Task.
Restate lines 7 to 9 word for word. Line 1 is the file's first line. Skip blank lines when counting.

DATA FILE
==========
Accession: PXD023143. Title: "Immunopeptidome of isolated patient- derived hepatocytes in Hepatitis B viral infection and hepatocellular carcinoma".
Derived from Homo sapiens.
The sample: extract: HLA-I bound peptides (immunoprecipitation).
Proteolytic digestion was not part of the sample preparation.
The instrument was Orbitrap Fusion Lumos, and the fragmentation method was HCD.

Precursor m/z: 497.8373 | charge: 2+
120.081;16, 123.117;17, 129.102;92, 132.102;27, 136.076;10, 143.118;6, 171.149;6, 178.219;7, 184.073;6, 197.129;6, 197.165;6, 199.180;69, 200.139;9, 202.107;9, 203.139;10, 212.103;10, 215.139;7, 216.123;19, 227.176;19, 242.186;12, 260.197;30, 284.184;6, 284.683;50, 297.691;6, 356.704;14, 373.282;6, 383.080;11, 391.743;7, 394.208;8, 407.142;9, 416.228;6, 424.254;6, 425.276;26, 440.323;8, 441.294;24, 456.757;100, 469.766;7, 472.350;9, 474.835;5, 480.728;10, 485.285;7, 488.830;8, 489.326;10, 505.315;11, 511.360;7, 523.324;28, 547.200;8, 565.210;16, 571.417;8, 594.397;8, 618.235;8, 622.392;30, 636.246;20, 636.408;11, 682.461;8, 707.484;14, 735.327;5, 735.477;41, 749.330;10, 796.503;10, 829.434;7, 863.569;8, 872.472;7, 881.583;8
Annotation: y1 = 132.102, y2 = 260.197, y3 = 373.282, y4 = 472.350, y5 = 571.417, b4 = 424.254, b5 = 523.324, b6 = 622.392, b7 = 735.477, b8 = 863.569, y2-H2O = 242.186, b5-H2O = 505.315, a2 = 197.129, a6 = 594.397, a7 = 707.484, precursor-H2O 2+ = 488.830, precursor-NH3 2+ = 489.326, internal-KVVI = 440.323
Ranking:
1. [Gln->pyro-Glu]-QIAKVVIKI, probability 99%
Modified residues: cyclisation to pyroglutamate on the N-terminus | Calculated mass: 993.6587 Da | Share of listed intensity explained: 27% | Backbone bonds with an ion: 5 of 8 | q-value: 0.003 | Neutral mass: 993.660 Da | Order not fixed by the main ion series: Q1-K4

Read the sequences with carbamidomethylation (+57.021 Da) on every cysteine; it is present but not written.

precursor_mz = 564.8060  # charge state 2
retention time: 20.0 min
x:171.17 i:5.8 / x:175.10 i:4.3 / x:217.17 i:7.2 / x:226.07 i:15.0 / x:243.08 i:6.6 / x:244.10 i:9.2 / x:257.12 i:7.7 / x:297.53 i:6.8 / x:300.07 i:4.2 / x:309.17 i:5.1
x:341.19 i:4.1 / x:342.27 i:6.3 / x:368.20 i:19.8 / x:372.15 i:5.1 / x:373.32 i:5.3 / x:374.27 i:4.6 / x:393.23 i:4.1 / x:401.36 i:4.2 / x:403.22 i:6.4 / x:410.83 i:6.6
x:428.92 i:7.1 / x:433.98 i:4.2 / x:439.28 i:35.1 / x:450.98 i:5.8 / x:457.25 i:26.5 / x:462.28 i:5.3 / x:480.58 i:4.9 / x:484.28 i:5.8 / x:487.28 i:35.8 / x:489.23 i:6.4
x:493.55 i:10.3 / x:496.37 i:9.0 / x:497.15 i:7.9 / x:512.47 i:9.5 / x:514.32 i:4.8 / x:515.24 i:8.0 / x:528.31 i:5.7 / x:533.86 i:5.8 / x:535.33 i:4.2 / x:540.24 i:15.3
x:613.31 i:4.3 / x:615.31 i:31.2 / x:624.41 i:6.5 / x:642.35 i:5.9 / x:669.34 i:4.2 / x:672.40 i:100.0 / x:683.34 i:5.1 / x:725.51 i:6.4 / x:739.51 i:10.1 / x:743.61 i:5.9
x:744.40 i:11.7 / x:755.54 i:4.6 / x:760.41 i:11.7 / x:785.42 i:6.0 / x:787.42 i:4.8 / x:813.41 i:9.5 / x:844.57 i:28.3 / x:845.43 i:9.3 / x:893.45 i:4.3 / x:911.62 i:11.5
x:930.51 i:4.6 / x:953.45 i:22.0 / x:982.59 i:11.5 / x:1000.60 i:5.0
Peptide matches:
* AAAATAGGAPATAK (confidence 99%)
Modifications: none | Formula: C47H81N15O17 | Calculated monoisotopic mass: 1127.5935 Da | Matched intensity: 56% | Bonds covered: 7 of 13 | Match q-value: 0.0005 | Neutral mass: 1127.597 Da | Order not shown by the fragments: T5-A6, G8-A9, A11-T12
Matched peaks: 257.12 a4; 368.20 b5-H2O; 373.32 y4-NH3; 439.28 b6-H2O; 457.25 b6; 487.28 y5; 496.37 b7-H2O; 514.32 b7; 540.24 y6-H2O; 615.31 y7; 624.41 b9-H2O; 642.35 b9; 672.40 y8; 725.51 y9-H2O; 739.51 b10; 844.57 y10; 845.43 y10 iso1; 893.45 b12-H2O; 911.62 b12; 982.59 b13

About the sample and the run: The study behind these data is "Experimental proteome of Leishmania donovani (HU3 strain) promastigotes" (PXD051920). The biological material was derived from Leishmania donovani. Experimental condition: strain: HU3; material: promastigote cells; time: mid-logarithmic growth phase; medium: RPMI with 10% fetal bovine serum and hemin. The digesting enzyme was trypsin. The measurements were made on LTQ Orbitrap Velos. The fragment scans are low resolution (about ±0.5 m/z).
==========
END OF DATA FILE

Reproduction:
120.081;16, 123.117;17, 129.102;92, 132.102;27, 136.076;10, 143.118;6, 171.149;6, 178.219;7, 184.073;6, 197.129;6, 197.165;6, 199.180;69, 200.139;9, 202.107;9, 203.139;10, 212.103;10, 215.139;7, 216.123;19, 227.176;19, 242.186;12, 260.197;30, 284.184;6, 284.683;50, 297.691;6, 356.704;14, 373.282;6, 383.080;11, 391.743;7, 394.208;8, 407.142;9, 416.228;6, 424.254;6, 425.276;26, 440.323;8, 441.294;24, 456.757;100, 469.766;7, 472.350;9, 474.835;5, 480.728;10, 485.285;7, 488.830;8, 489.326;10, 505.315;11, 511.360;7, 523.324;28, 547.200;8, 565.210;16, 571.417;8, 594.397;8, 618.235;8, 622.392;30, 636.246;20, 636.408;11, 682.461;8, 707.484;14, 735.327;5, 735.477;41, 749.330;10, 796.503;10, 829.434;7, 863.569;8, 872.472;7, 881.583;8
Annotation: y1 = 132.102, y2 = 260.197, y3 = 373.282, y4 = 472.350, y5 = 571.417, b4 = 424.254, b5 = 523.324, b6 = 622.392, b7 = 735.477, b8 = 863.569, y2-H2O = 242.186, b5-H2O = 505.315, a2 = 197.129, a6 = 594.397, a7 = 707.484, precursor-H2O 2+ = 488.830, precursor-NH3 2+ = 489.326, internal-KVVI = 440.323
Ranking: